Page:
The Musee du Louvre or the Louvre is one of the largest museums in the world. It features over 35,000 works of art at a magnificent 650,000 square feet of gallery space. It remains the most visited attractions in Paris, with over 9.3 million visitors every year.
The timeless collections of the finest artistic creations and antiques from history that it hosts are the reasons for its immense popularity. Below are some of the incredible facts about this popular grand museum that you may find interesting.
The Largest Museum
With over 650,000 square feet of gallery space, the Louvre is currently the largest museum in the world. The museum totals up to 380,000 pieces of artwork placed across the entire gallery space. The sheer grandeur and lavish spaces of the museum makes it impossible for any visitor to cover its entire length in one day. The Louvre also has outside extensions that link it to the Musee National Eugene-Declaroix and the Tulleries Gardens.
The Louvre started out as a fortress, built in the year 1190. It underwent numerous transformations in the 16th century when it was converted into a palace. The most significant of such transformations however, took place in 1793, when the French Monarchy shifted to the palace of Versailles. This was the period when the museum first opened to the public and had a collection of just 537 paintings.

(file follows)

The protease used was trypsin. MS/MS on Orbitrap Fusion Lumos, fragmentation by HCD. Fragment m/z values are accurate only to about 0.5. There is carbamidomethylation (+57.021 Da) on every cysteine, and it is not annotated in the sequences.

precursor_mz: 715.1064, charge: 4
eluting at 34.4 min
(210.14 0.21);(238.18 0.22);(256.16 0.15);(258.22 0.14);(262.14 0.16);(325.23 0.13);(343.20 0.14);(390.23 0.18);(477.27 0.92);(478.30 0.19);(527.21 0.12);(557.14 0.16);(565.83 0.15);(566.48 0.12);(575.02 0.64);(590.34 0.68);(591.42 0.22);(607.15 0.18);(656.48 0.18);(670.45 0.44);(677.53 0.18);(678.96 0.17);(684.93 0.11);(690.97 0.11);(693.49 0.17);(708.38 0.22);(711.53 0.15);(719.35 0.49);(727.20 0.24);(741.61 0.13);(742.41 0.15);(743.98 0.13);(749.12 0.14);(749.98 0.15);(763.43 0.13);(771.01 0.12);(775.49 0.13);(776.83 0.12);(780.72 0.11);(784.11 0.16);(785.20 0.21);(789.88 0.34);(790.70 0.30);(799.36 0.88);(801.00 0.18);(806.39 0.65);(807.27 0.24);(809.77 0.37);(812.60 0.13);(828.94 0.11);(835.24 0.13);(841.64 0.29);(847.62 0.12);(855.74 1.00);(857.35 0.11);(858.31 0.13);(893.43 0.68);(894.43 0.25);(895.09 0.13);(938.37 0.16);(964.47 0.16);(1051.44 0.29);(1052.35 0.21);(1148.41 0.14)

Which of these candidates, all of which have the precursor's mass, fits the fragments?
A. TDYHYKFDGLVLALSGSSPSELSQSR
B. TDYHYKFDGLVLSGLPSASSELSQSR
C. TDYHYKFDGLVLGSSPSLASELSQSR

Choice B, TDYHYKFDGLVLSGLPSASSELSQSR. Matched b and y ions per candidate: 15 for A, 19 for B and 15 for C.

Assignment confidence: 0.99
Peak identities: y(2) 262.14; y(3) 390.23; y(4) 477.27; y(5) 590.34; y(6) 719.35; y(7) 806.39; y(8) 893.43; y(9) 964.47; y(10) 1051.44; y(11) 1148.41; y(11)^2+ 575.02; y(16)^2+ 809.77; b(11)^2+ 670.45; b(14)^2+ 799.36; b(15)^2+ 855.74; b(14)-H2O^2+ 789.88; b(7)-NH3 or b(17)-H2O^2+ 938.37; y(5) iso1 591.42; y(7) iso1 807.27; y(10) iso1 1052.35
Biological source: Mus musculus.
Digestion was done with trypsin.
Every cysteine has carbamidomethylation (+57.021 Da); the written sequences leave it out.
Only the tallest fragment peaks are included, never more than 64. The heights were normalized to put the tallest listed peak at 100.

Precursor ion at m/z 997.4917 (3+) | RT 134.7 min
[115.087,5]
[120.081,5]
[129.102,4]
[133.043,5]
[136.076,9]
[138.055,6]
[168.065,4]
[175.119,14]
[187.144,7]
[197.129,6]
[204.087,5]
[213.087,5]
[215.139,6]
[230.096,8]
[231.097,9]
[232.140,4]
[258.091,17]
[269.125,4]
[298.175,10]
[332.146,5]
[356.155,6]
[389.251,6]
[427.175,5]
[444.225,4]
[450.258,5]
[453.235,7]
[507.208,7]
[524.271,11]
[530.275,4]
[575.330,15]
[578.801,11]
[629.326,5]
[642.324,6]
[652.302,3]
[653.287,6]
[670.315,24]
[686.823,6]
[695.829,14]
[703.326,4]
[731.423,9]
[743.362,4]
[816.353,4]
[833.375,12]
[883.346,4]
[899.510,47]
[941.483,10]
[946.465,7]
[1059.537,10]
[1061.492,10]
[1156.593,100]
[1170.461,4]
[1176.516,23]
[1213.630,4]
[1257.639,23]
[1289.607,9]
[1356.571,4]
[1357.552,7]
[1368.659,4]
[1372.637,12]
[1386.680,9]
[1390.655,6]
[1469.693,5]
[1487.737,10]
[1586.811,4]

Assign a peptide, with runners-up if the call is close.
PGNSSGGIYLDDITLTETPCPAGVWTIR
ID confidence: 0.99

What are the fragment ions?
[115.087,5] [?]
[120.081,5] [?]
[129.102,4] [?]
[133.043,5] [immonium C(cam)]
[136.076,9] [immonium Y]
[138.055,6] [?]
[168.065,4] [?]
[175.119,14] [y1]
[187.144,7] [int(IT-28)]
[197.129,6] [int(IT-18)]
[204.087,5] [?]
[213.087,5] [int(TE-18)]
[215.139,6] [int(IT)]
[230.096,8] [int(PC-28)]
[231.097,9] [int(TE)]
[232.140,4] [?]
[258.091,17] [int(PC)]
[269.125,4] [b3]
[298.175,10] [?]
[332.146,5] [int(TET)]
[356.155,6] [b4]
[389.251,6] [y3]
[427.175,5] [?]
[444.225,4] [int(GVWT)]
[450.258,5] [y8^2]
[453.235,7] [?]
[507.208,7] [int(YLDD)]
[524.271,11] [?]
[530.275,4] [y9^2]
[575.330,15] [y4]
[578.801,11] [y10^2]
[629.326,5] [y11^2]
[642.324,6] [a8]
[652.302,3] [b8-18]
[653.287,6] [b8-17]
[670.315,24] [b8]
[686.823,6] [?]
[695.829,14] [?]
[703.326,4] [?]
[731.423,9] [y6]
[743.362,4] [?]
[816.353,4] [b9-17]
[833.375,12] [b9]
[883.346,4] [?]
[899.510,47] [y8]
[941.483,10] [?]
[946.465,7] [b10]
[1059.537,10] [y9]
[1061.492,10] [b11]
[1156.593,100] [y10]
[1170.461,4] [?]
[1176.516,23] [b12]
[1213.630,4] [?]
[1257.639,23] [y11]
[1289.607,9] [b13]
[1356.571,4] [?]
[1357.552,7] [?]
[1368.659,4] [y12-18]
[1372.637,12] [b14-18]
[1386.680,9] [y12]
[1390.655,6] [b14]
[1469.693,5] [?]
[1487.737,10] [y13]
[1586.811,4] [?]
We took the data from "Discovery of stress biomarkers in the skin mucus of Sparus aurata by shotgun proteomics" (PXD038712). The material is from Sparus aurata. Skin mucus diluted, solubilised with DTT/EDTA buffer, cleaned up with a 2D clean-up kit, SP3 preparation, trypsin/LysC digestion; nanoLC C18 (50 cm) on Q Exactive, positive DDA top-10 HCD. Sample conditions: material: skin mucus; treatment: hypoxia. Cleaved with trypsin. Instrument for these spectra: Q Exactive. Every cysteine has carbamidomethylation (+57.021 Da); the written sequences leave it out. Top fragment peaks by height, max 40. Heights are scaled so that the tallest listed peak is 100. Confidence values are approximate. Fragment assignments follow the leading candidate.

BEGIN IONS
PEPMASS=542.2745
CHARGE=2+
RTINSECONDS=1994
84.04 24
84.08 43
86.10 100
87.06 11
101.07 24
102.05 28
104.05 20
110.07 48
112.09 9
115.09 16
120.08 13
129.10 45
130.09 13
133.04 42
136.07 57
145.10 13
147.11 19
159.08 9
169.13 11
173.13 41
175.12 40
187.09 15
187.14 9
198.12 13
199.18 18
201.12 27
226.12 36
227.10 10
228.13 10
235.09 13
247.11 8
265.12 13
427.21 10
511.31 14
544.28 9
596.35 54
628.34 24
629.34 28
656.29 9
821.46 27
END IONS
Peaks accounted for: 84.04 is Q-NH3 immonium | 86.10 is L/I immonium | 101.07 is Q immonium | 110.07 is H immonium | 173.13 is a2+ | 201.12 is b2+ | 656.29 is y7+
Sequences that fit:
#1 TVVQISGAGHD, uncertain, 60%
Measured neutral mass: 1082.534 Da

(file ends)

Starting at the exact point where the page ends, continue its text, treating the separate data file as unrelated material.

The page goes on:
Leonardo da Vinci’s seminal masterpiece, Mona Lisa, is the most famous and sought over piece of art in the Louvre museum. Measuring just 21 x 30 inches, the painting is protected by armed guards and bulletproof glass. Her identity is however, a mystery even today, which continues to baffle historians and the public alike.
The French monarch Napoleon had a relationship with the Louvre. He has contributed in expanding the collections housed in the museum to over 50,000 pieces. They were unfortunately taken back to their original owners after the defeat of the monarch.
The galleries of Louvre measures about 652,300 square feet and hosts about 7500 paintings. The galleries are divided into eight departments with each of them specializing on different forms of art from various regions.
The Glass Pyramid
The architect I.M. Pei built the famous glass pyramid of the Louvre museum in 1981. Standing 21 meters high, this pyramid is as famous as the museum itself and remains one of the city’s most distinguishable landmarks.